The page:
These people are assumed to be giving the claimant some money towards their council tax regardless of whether or not they are actually doing so. This assumed contribution is based upon the non-dependant's circumstances.
The draft scheme proposes doubling existing levels of these contributions. Additionally for other adults in receipt of job seekers allowance (income based), a charge of £6.60 is proposed instead of no charge as at present.
The current deduction rates applied to council tax benefit in 2012/13 and the proposed rates for the council’s local CTS scheme are shown in Appendix C.
Principle 5: Better off claimants should pay relatively more so that the least well off receive greater protection
The draft scheme proposes to continue to reduce entitlement to help with Council Tax as income / earnings increase. However, it is proposed that the calculation of this is adjusted so that the rate at which Council Tax Support reduces where weekly income exceeds basic living needs is 30p in every pound rather than the 20p currently applied. This is referred to as the taper and it is often expressed in proportionate terms. It is currently 20% per week for the existing Council Tax Benefit scheme and will become 30% per week under the proposed Council Tax Support scheme.
Principle 6: Benefit should not be paid to those with relatively large capital or savings
At present, working age claimants with savings and investments above £16,000 are generally not entitled to council tax benefit.

Our proposal is that working age claimants with capital such as savings and investments amounting to over £6,000 shall not be entitled to council tax support
Feature 1: Removal of second adult rebate scheme for working age claimants
The current second adult rebate scheme (whereby claimants whose own income is too high to receive CTB, but have other adult(s) in the household whose income is low, can receive a council tax discount of up to 25 per cent) is to be abolished for working age claimants.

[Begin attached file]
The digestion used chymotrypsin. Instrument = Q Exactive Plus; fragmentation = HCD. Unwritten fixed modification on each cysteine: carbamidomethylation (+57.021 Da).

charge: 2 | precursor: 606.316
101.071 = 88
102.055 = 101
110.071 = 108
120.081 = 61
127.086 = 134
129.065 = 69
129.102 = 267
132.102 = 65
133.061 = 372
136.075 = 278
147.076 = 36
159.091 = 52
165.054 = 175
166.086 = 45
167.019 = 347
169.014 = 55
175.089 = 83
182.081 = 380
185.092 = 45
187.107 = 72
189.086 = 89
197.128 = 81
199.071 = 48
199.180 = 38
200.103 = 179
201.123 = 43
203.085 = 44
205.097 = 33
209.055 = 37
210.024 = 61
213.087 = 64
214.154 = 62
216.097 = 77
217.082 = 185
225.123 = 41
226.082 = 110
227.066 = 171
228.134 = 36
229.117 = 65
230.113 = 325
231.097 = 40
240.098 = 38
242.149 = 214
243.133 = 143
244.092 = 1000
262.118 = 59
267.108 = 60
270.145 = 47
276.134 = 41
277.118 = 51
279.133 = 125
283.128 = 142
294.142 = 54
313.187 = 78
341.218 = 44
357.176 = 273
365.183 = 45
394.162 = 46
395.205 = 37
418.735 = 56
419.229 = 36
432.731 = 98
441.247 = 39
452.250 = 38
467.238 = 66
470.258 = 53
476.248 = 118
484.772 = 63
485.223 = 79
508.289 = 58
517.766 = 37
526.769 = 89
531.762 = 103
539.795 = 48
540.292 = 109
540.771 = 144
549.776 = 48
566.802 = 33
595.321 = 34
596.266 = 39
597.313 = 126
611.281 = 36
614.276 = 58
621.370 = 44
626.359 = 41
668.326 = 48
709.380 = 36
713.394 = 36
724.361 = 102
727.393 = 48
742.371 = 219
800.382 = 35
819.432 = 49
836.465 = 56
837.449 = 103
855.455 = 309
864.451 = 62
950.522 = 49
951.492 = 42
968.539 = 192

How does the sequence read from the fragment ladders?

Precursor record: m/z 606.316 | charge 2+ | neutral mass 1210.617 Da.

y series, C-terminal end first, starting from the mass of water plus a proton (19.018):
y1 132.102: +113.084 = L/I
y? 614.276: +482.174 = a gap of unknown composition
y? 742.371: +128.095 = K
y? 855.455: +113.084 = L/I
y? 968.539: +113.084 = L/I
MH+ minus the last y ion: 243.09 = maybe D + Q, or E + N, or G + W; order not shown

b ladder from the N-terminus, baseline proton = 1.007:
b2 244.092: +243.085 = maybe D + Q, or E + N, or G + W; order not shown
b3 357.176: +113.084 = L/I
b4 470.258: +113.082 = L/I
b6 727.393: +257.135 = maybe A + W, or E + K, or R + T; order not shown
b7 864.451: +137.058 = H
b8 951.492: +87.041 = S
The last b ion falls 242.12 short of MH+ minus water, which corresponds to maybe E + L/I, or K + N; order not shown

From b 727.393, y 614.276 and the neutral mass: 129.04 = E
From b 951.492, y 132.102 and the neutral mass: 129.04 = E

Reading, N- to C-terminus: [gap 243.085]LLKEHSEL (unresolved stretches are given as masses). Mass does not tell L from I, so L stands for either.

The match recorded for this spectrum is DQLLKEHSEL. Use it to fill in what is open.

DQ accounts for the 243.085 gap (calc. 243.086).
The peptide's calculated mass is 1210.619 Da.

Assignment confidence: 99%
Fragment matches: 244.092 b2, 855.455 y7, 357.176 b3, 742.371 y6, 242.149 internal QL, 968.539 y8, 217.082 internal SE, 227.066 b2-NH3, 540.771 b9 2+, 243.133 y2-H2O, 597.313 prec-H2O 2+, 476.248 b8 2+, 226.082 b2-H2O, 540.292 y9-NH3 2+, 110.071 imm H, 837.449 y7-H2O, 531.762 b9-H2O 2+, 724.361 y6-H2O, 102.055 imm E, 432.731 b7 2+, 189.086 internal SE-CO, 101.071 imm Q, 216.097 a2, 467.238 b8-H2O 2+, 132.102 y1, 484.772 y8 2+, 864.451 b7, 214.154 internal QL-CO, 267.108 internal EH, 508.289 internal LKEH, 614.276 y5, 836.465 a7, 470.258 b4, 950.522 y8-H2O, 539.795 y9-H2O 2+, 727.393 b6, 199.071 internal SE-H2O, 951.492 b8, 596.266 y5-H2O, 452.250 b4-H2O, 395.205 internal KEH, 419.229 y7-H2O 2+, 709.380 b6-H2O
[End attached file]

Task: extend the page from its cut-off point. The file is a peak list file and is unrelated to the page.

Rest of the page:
Feature 2: Rate of allowances and premiums to be frozen at 2012/2013
Premiums and personal allowances used to determine basic living needs for a claimant and their family when calculating entitlement to CTS shall be held at the rates applied for 2012/13.
 For practical purposes the most valuable document is probably worked calculations for particular circumstances and so I have made that available below:

The document sets out what the claimant will have to pay each week  from 1st April 2013 when Local Council Tax Support comes in, compared to current Council Tax Benefit. In the examples below the extra money the claimant will have to find (the difference between Council Tax liability and Council Tax Support) is in blue.
  • A Single Person in receipt of Job Seekers Allowance (Income Based) living in a Band A property. Claimant will need to pay extra £2.62 weekly 
  • A Couple with 3 children, in receipt of Job Seekers Allowance (Income Based) and Child Tax Credits, living in a Band D property. £5.24 weekly 
  •  A Single Parent with 2 children, in receipt of Income Support and Child Tax Credits, living in a Band C property. £3.49 weekly 
  • A Couple with 2 children, in receipt of Job Seekers Allowance (Income Based) and Child Tax Credits, living with another adult (i.e. a non-dependant) in a Band F property. The non-dependant is also in receipt of Job Seekers Allowance (Income Based). £14.17 weekly 
  • A Single Person earning £90.00 per week and living in a Band A property. £3.82 weekl
  • A Couple with 3 children, with a total income of £400 per week (made up of Self-Employed Earnings and Tax Credits), living in a band D property £16.96 weekly
  • A Single Parent with 2 children, with a total income of £270 per week (made up of Salary and Tax Credits), living in a Band C property £3.49 weekly
These extra payments will of course come on top of the housing benefit cap and other changes which will make the poor worse off.

I would welcome a report of guest blog from anyone who was at Friday's meeting. Send to


Martin Francis said...

Since posting someone has remarked that reducing the savings allowed to get council tax support from £16,000 to £6,000 will impact on those saving for a deposit on a house - increasing need for social housing.

trevor said...

most people know that if they play with fire they will end up getting burned and in alot of pain...politicians are like fire on's little wonder when people deal with them they end up hurt.